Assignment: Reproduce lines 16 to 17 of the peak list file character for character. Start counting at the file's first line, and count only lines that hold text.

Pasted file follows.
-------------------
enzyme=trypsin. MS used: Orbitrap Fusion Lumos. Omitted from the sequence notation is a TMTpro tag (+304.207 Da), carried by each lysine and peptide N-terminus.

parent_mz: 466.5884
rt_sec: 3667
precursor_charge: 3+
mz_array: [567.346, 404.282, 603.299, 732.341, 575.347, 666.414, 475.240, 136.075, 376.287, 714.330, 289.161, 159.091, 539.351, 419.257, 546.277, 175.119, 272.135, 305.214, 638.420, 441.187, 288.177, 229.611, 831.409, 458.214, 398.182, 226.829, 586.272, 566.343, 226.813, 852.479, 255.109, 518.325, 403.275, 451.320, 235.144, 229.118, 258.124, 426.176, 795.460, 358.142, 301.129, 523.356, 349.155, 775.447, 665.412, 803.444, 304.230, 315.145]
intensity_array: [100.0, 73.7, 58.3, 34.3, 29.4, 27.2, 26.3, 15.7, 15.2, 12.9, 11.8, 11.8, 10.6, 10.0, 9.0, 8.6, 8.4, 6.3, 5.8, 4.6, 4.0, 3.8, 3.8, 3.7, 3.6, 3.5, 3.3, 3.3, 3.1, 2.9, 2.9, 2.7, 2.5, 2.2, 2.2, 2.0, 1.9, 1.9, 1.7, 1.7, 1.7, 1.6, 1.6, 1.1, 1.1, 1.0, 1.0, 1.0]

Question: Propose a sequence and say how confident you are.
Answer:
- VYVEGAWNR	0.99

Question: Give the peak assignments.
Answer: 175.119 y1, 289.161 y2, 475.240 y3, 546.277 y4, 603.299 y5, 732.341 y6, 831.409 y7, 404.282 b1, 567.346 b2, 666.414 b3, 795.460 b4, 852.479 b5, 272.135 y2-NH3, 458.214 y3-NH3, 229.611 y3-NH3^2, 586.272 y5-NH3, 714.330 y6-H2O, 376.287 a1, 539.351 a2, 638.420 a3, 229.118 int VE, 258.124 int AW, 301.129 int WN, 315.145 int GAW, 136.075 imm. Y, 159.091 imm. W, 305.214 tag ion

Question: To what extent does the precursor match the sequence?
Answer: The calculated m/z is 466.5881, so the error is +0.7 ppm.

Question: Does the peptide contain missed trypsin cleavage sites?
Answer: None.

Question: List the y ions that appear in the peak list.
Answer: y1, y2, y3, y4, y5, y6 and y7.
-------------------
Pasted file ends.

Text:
Question: List the y ions that appear in the peak list.
Answer: y1, y2, y3, y4, y5, y6 and y7.